Links Between Social Isolation, Type 2 Diabetes Show Need for Friendships

A least one US payer, CareMore, has a program to combat loneliness in seniors to prevent chronic disease and other health problems.

The mantra of “diet and exercise” sounds so simple when it comes to preventing type 2 diabetes (T2D). But for some, just connecting with others is a challenge, and that makes the rest of healthy living more difficult.

Now, researchers publishing in BMC Public Health have measured the link between a person’s social connections and the likelihood of developing T2D, and they find there’s enough evidence that being isolated should be a red flag for health systems to step in.

The good news? Social support, from both peers and coaches, is a key element of a diabetes prevention strategy, and will be a feature of Medicare Diabetes Prevention Program (DPP) that is set to launch April 1, 2018. It’s the first preventive service that CMS will fund.

And at least one US payer has been targeting loneliness among seniors as a strategy to prevent chronic disease and other ailments. CareMore Health, a division of Anthem, appointed Chief Togetherness Officer Robin Caruso, LCSW, earlier this year, after reporting that 43% of seniors were affected by loneliness. A 2016 study linked a person’s number of friendship with measures of belly fat, inflammation, and high blood pressure.

The researchers asked questions of 2861 people taking part in the Maastricht study, a large population health cohort study in the Netherlands (members are age 40 to 75). For this project, the team measured several aspects of a person’s personal network—how many people it included, how frequently they interacted with people, and the types of relationships (friends, family, or acquaintances) they had. They also asked whether the participants lived alone, and how much social or practical support they had.

Using questionnaires, the researchers probed the quality of the participants’ networks and support systems and whether their characteristics were associated with prediabetes, newly diagnosed T2D, or previously diagnosed T2D. For example, questions asked the participants who they turned to for help with a problem, or who they went out with for an evening.

Both women and men were affected by isolation, but in slightly different ways. For both, those with diabetes tended to have smaller networks: among women with T2D, the average network size was 8, compared to 12 for those without T2D; for men, the average network size was 7 for those with T2D and 10 for those without.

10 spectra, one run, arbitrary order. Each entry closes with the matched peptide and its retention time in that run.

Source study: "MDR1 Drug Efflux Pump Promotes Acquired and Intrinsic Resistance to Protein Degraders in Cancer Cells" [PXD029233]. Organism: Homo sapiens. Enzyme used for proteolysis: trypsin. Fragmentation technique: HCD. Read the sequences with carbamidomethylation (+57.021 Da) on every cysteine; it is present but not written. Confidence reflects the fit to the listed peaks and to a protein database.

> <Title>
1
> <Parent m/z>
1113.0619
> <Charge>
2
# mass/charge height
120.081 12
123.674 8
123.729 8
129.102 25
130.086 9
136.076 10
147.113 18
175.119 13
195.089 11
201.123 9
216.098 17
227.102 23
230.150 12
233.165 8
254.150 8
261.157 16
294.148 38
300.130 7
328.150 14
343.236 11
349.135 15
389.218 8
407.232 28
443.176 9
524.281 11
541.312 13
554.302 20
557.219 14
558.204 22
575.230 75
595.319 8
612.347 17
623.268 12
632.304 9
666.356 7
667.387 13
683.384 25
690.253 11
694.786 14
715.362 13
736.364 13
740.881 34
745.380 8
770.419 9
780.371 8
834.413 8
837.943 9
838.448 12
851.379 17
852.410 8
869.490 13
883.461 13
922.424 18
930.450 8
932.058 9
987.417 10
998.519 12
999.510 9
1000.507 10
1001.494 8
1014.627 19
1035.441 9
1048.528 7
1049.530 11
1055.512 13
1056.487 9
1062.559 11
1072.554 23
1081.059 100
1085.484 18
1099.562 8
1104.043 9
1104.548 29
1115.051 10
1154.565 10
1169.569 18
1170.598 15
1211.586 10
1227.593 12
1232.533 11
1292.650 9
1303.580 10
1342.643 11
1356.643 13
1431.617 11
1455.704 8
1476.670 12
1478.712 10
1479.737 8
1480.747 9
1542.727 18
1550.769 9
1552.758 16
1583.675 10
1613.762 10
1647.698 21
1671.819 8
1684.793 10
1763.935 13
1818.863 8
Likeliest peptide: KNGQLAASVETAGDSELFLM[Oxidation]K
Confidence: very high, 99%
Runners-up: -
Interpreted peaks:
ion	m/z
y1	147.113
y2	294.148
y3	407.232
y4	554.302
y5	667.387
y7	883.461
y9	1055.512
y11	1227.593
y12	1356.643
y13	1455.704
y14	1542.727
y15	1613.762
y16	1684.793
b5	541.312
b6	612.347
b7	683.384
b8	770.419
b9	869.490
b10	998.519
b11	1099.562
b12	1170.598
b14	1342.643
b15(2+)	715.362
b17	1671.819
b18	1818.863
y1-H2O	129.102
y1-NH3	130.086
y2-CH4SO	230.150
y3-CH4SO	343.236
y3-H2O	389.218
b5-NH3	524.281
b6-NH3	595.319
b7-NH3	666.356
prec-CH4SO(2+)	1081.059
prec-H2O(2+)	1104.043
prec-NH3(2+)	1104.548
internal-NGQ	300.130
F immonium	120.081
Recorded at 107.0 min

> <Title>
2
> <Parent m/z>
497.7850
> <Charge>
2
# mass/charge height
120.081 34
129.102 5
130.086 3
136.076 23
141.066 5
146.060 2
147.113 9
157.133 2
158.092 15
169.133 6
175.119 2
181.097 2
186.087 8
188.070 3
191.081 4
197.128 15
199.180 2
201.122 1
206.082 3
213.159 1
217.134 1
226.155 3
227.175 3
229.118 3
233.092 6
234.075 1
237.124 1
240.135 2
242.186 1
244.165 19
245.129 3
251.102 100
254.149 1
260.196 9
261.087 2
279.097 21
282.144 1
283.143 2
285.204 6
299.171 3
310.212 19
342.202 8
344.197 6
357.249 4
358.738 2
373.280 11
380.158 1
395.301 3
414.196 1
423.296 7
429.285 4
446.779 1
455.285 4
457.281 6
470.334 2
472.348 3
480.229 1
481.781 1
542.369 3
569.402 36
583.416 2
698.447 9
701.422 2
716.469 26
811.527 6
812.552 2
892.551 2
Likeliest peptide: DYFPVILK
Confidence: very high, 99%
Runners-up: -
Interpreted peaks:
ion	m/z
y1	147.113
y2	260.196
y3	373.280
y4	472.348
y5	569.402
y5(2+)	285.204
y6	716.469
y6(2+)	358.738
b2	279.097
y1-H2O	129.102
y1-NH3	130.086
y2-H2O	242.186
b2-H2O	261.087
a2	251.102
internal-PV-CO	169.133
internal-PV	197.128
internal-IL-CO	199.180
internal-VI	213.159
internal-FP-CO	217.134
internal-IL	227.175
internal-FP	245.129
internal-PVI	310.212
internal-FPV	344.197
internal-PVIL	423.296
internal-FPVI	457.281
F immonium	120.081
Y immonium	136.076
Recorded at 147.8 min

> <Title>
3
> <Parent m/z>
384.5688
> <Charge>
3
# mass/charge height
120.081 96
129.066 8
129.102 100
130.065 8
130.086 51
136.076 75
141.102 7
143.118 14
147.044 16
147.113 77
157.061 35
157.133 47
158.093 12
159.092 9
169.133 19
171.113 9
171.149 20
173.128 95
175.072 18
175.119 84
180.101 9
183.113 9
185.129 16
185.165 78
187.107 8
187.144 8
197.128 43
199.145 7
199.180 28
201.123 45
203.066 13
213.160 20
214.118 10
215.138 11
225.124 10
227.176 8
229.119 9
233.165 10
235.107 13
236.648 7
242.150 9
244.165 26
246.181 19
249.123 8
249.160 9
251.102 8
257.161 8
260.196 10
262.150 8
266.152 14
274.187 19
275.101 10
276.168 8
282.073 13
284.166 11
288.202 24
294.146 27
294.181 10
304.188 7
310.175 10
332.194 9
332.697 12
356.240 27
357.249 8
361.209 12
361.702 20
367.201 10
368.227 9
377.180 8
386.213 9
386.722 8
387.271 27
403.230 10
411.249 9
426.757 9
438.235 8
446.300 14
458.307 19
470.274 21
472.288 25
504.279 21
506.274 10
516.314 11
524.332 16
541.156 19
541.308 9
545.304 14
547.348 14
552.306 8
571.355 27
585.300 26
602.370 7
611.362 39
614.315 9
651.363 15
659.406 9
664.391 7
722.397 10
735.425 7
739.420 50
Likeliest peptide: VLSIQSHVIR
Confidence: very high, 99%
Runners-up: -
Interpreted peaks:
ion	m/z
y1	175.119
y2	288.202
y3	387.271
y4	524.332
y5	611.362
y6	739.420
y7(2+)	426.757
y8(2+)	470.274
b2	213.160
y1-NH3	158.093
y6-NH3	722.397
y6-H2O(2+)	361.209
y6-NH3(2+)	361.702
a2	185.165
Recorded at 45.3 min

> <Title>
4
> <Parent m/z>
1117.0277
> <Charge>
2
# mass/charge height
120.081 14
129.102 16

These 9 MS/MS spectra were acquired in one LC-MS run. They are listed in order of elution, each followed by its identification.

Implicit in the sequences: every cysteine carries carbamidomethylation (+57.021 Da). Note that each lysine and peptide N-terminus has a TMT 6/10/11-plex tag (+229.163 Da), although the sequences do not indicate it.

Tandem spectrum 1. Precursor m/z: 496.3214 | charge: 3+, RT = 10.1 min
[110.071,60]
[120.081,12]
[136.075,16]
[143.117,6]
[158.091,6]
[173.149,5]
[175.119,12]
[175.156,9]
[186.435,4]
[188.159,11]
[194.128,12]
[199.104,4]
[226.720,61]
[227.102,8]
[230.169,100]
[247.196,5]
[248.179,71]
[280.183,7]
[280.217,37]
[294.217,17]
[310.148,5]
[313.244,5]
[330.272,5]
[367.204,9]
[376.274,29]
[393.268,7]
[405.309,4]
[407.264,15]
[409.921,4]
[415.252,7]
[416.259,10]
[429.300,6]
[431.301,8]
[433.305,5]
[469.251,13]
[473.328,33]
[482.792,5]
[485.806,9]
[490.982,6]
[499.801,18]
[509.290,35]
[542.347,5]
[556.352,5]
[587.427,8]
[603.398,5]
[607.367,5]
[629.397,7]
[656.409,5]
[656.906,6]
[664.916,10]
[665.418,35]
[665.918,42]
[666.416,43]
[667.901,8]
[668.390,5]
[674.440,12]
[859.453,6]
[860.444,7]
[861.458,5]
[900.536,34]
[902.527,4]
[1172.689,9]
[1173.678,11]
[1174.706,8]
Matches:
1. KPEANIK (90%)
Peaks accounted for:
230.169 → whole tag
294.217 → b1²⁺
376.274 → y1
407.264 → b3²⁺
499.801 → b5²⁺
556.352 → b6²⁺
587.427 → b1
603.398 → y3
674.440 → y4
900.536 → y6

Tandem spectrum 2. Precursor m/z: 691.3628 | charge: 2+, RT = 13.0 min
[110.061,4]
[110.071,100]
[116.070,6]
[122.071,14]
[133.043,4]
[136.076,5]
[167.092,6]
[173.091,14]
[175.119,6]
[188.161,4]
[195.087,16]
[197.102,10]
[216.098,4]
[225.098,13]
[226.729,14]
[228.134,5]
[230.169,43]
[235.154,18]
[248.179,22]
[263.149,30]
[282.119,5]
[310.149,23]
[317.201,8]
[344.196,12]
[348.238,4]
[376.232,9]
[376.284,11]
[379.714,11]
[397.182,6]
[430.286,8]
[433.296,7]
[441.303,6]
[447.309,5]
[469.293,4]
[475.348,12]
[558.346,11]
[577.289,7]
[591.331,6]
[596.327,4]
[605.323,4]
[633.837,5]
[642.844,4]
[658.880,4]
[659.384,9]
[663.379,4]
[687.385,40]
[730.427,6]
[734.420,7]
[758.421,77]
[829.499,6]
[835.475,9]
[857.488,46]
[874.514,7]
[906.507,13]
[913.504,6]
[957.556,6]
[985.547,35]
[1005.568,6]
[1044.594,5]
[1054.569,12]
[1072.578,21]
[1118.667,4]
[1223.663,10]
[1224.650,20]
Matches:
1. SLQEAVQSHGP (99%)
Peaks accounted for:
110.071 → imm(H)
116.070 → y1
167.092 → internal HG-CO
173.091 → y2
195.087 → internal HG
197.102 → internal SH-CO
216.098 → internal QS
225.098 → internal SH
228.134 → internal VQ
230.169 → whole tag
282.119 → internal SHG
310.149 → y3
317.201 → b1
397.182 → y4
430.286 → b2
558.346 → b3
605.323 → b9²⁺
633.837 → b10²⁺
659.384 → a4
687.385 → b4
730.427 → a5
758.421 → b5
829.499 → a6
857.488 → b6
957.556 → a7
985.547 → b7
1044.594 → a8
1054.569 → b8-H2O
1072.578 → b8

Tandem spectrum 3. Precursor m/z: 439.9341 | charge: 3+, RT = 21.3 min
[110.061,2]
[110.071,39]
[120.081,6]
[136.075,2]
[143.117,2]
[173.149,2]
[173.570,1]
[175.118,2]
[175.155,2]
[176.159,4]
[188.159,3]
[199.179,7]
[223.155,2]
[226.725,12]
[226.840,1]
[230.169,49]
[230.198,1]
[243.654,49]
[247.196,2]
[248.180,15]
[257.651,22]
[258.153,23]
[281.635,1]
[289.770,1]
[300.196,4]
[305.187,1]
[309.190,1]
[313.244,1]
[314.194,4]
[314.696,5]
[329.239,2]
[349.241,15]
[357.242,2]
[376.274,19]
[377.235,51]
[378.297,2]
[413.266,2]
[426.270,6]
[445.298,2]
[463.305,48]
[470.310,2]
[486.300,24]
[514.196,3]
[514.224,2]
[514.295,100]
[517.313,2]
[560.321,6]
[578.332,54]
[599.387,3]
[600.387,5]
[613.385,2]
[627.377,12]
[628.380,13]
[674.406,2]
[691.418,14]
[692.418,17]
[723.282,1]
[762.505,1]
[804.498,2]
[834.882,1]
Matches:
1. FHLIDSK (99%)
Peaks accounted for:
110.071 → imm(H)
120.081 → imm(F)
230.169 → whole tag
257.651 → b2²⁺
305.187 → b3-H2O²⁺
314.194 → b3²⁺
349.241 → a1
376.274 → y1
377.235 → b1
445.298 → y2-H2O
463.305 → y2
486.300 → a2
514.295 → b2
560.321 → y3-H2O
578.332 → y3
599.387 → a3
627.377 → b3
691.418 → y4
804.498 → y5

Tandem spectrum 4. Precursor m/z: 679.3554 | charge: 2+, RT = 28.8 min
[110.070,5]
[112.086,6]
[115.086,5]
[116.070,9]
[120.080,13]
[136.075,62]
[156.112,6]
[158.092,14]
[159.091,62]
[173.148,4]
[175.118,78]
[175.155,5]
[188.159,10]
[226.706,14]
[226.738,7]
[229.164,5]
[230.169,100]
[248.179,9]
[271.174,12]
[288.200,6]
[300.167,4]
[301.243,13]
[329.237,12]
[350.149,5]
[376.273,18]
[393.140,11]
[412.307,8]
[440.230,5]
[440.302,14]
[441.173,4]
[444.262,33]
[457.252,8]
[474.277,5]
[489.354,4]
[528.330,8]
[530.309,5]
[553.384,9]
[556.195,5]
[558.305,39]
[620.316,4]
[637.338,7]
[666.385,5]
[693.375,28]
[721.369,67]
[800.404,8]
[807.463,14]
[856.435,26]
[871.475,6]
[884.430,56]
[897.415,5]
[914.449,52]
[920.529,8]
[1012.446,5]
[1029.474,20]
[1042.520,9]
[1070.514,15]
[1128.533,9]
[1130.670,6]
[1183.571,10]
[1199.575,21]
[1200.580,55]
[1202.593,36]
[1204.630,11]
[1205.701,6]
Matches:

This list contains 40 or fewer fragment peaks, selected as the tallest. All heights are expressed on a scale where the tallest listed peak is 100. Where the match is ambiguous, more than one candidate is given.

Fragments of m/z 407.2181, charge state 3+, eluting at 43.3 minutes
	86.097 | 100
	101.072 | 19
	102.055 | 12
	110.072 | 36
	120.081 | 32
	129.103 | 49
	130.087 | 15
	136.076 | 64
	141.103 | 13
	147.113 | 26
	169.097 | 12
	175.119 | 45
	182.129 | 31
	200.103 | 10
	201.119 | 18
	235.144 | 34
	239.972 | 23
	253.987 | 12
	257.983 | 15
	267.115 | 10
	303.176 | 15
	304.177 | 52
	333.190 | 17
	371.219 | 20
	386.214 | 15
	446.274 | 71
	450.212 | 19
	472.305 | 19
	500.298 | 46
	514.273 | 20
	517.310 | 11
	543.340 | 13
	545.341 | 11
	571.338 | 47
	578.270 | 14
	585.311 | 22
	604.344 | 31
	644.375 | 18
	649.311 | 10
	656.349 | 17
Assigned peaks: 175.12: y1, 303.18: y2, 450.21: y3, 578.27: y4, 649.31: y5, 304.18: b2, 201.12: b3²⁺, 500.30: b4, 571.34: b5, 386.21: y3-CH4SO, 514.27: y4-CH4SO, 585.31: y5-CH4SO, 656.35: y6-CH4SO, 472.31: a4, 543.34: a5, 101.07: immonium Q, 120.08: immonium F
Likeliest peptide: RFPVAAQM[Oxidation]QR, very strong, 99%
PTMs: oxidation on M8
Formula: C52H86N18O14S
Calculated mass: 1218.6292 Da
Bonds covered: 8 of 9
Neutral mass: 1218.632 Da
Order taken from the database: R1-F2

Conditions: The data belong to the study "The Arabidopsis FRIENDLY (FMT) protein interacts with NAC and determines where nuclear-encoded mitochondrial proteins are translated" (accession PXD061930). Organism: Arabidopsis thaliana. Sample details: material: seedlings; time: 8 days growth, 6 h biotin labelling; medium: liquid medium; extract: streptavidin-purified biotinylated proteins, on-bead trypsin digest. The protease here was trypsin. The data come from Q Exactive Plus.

Among women with T2D, network members were more likely to live nearby and be family members rather than friends.

The results show a direct relationship between network size and the likelihood of developing diabetes: each fewer network member reported was associated with 12% higher odds of newly diagnosed T2D and 8% higher odds of previously diagnosed T2D in women, and 10% higher odds of newly diagnosed and 5% higher odds of previously diagnosed T2D in men, respectively, compared with normal glucose status.

Proximity counts. Having friends and having them close matters for women. Each 10% drop in network members living within walking distance was associated with a 21% higher odds of newly diagnosed T2D among women, as well as a 9% higher odds of previously diagnosed T2D.

Friends versus family. Every additional 10% a woman’s network made up of household members was associated with a 25% higher odds of newly diagnosed T2D and 15% higher odds of previously diagnosed T2D. For men, each additional 10% of the network made up of household members led to a 29% increase in newly diagnosed T2D. And, for women, each 10% drop in network members who were friends was linked to a 14% higher odds of previously diagnosed T2D.

Being involved matters, writes Stephanie Brinkhues, the lead author and a PhD candidate at Maastricht University. Both men and women who perceived less social support were more likely to have T2D—men who lived alone were at particularly high risk. Volunteering and joining a club should be encouraged, she said.

Need for intervention. Brinkhues wrote in a blog post that encouraging more social integration “may prove a promising prevention strategy.”

“Socially isolated individuals could be encouraged to improve their lifestyle, for instance lose weight and become more physically active, in a setting that increases their social integration,” she writes. “Such interventions should enable extension and broadening of the social network, by supporting them to make new friends.”

Brinkhues writes that many studies are pointing out the connection between isolation and poor health, even infectious disease.

“Although the mechanisms underlying the associations of social network characteristics with the development of type 2 diabetes are not yet elucidated, our findings are of great importance to the field of diabetes prevention,” she writes. “Our results implicate that strengthening of the social network can be used to optimize non-medical prevention strategies for type 2 diabetes. Our findings support the idea that solving social isolation may prevent the development of type 2 diabetes.”


Brinkhues S, Dukers-Muijrers NHTM, Hoebe CJPA, et al.Socially isolated individuals are more prone to have newly diagnosed and prevalent type 2 diabetes mellitus—the Maastricht study [pubished online December 19, 2017]. BMC Pub Health. 2017. doi:10.1186/s12889-017-4948-6.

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